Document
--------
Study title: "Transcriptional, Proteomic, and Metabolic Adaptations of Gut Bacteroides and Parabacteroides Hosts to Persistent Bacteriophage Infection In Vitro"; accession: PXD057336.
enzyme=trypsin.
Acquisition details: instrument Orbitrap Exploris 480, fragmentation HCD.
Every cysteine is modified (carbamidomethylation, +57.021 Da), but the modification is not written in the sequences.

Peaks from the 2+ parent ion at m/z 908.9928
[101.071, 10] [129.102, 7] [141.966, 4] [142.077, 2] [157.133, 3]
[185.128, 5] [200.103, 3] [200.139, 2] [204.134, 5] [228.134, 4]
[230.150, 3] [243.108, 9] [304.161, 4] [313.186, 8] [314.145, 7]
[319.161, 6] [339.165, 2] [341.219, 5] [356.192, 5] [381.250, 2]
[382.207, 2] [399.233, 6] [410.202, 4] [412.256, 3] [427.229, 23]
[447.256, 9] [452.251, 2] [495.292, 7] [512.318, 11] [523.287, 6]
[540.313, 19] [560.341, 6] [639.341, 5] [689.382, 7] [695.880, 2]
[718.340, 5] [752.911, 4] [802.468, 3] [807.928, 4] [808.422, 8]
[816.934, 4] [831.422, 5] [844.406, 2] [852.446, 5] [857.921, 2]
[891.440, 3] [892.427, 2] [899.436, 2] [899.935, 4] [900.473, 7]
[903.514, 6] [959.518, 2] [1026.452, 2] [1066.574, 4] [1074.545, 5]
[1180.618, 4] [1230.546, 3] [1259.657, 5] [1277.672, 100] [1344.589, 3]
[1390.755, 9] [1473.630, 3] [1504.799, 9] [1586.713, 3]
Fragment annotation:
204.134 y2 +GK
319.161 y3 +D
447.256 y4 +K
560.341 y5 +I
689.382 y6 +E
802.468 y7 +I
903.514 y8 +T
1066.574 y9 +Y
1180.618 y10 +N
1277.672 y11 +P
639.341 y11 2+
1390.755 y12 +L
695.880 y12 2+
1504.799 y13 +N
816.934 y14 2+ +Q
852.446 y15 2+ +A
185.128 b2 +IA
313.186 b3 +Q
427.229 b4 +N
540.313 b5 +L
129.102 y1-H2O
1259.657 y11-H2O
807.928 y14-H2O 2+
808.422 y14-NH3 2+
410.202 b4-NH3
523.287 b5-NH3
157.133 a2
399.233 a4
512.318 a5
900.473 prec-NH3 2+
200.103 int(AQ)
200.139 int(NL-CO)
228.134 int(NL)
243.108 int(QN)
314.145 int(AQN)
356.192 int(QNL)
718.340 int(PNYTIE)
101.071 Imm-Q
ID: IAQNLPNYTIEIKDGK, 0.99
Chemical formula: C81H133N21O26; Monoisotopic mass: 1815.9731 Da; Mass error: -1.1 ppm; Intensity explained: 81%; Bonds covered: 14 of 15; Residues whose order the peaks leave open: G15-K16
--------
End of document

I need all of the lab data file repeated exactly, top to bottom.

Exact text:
Study title: "Transcriptional, Proteomic, and Metabolic Adaptations of Gut Bacteroides and Parabacteroides Hosts to Persistent Bacteriophage Infection In Vitro"; accession: PXD057336.
enzyme=trypsin.
Acquisition details: instrument Orbitrap Exploris 480, fragmentation HCD.
Every cysteine is modified (carbamidomethylation, +57.021 Da), but the modification is not written in the sequences.

Peaks from the 2+ parent ion at m/z 908.9928
[101.071, 10] [129.102, 7] [141.966, 4] [142.077, 2] [157.133, 3]
[185.128, 5] [200.103, 3] [200.139, 2] [204.134, 5] [228.134, 4]
[230.150, 3] [243.108, 9] [304.161, 4] [313.186, 8] [314.145, 7]
[319.161, 6] [339.165, 2] [341.219, 5] [356.192, 5] [381.250, 2]
[382.207, 2] [399.233, 6] [410.202, 4] [412.256, 3] [427.229, 23]
[447.256, 9] [452.251, 2] [495.292, 7] [512.318, 11] [523.287, 6]
[540.313, 19] [560.341, 6] [639.341, 5] [689.382, 7] [695.880, 2]
[718.340, 5] [752.911, 4] [802.468, 3] [807.928, 4] [808.422, 8]
[816.934, 4] [831.422, 5] [844.406, 2] [852.446, 5] [857.921, 2]
[891.440, 3] [892.427, 2] [899.436, 2] [899.935, 4] [900.473, 7]
[903.514, 6] [959.518, 2] [1026.452, 2] [1066.574, 4] [1074.545, 5]
[1180.618, 4] [1230.546, 3] [1259.657, 5] [1277.672, 100] [1344.589, 3]
[1390.755, 9] [1473.630, 3] [1504.799, 9] [1586.713, 3]
Fragment annotation:
204.134 y2 +GK
319.161 y3 +D
447.256 y4 +K
560.341 y5 +I
689.382 y6 +E
802.468 y7 +I
903.514 y8 +T
1066.574 y9 +Y
1180.618 y10 +N
1277.672 y11 +P
639.341 y11 2+
1390.755 y12 +L
695.880 y12 2+
1504.799 y13 +N
816.934 y14 2+ +Q
852.446 y15 2+ +A
185.128 b2 +IA
313.186 b3 +Q
427.229 b4 +N
540.313 b5 +L
129.102 y1-H2O
1259.657 y11-H2O
807.928 y14-H2O 2+
808.422 y14-NH3 2+
410.202 b4-NH3
523.287 b5-NH3
157.133 a2
399.233 a4
512.318 a5
900.473 prec-NH3 2+
200.103 int(AQ)
200.139 int(NL-CO)
228.134 int(NL)
243.108 int(QN)
314.145 int(AQN)
356.192 int(QNL)
718.340 int(PNYTIE)
101.071 Imm-Q
ID: IAQNLPNYTIEIKDGK, 0.99
Chemical formula: C81H133N21O26; Monoisotopic mass: 1815.9731 Da; Mass error: -1.1 ppm; Intensity explained: 81%; Bonds covered: 14 of 15; Residues whose order the peaks leave open: G15-K16